'Jihad Jamie' and the 'black widows': Why women turn to terrorism
Statistically, women are far less violent than men. But the case of Jihad Jane's alleged conspirator, Jamie Paulin-Ramirez, and the resurgence of the black widows in Chechnya suggest that when it comes to terrorism, men and women have much in common.
Courtesy of Christine Mott/AP
Jamie Paulin-Ramirez last week became the second American woman to be arraigned on terrorism charges in connection with the attempted assassination of a Swedish cartoonist, following alleged co-conspirator, Colleen LaRose, also known as "Jihad Jane."
Meanwhile, the recent terror bombings in Russia suggest the resurrection of the "black widows" – female suicide bombers that sprang up a decade ago to strike back at the Kremlin's during its war against Chechnya.
In the US, where women commit fewer than 10 percent of murders, the reality of female terrorists can still shock – and even more so when they come from within American borders. But the case of Jihad Jane here and the resurgence of the black widows in Russia in many ways points to the universality of the terrorist message to certain people, be they men or women, poor or middle class, young or middle aged.
"The main motives and circumstances that drive female suicide attackers are quite similar to those that drive men" – a loyalty to cause and compatriots fueled by grievances against a common enemy, researcher Lindsay O'Rourke wrote in The New York Times in 2008. "Investigating the dynamics governing female attackers not only helps to correct common misperceptions but also reveals important characteristics about suicide terrorism in general."
Why women turn to terror
This is particularly evident with the black widows. They are turning to terrorism for the same reason that men do: conditions in the north Caucasus are spiraling out of control during the Kremlin's antiterror campaign, with Russian authorities often punishing families and even whole villages suspected of aiding insurgents, experts say.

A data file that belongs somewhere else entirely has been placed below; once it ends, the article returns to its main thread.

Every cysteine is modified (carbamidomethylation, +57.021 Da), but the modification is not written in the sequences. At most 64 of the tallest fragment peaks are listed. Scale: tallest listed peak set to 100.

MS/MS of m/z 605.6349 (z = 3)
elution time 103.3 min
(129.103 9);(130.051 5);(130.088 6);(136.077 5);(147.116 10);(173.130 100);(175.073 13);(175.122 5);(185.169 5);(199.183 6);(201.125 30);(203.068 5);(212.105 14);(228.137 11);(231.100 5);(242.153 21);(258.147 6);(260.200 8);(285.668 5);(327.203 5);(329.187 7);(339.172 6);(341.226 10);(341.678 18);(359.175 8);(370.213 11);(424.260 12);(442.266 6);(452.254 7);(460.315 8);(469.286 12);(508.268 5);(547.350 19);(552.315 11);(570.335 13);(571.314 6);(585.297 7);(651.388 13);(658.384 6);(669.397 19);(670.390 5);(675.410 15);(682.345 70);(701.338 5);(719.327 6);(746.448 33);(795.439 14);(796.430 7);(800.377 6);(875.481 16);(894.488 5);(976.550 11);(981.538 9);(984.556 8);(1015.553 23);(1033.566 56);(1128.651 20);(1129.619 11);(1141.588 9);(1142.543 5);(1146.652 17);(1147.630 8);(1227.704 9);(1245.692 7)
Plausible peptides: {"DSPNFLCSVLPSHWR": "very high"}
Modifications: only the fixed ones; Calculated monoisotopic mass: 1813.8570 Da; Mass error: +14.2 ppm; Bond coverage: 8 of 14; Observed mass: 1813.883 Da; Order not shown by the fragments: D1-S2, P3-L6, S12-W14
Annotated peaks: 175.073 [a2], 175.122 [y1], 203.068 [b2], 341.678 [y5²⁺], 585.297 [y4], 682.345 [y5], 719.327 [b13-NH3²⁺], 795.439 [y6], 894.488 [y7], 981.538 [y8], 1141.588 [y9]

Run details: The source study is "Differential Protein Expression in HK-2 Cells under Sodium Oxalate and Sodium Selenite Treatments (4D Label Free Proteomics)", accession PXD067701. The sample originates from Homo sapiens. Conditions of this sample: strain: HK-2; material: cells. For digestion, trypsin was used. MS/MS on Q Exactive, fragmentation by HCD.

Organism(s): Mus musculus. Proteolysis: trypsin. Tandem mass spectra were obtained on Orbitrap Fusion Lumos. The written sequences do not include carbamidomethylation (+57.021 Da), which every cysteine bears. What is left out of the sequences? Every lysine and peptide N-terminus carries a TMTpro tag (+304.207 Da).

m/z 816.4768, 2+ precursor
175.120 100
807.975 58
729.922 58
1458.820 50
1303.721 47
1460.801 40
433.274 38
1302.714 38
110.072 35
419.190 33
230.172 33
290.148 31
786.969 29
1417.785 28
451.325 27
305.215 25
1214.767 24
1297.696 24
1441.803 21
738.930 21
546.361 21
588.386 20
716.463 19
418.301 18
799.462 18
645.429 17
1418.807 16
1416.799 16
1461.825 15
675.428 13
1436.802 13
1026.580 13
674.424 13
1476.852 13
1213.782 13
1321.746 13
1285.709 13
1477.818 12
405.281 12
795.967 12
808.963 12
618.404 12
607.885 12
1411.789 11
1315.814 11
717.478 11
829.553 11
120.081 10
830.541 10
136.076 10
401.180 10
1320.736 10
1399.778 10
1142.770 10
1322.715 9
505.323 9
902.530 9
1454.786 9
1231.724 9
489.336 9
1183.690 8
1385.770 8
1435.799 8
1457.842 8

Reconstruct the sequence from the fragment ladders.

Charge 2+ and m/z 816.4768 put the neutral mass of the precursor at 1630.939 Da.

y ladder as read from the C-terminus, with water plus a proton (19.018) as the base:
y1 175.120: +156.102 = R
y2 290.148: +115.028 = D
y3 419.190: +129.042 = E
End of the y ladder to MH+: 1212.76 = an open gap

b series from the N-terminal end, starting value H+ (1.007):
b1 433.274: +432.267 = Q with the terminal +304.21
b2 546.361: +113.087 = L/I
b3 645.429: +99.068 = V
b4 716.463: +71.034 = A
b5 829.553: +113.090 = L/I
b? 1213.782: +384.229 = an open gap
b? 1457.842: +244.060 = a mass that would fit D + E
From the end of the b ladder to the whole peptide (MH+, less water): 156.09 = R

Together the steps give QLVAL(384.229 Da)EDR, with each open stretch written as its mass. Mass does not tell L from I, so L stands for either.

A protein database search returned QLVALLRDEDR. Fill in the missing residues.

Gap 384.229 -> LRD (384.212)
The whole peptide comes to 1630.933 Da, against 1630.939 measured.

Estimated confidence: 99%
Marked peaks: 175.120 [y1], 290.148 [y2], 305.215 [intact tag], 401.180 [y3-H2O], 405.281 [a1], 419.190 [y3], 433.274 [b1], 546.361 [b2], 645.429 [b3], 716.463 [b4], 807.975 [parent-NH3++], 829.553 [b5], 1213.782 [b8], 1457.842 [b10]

By contrast, the arraignment of Ms. Paulin-Ramirez, who has said she will plead not guilty Wednesday, was jarring. She is pregnant, and she has a 6-year-old son. "It's staggering to see society's caretakers turn to violent destruction," writes Salon's Tracy Clark Flory.
This is partly because they so rarely do turn to violence. Men commit more murders than women "in all the countries researchers have examined," according to a recent article in Scientific American. "We often turn our backs to the possibility that women could commit such hideous acts of violence," says Northeastern University criminologist Jack Levin. "We don't expect women to open fire ... and statistically they don't."
Under the radar?
Secular terrorist organizations have sought to turn that to their advantage. Nearly all – from Chechen separatists to Sri Lanka's Tamil Tigers to the Syrian Socialist National Party – have used women to attack the enemy.
Ms. LaRose told co-conspirators in an e-mail that her appearance – blond hair and green eyes – would allow her to blend in “with many people,” so that she could achieve “what is in my heart.”
LaRose pleaded not guilty to terror conspiracy charges on March 18. Last Friday, federal prosecutors unsealed an indictment also naming Ramirez as part of the plot to kill Swedish cartoonist Lars Vilks. The same day Ramirez arrived in Europe last year, she married an Algerian man whom she had never met, and who, according to the indictment, was a conspirator in the plot, though he was not indicted.
"The issue of US converts [to radical Islam] is not new,” Juan Carlos Zarate, senior adviser in the Transnational Threats Project at the Center for Strategic and International Studies, told the Monitor's Peter Grier. “What is new is that in this case, the convert may be a middle-aged female.”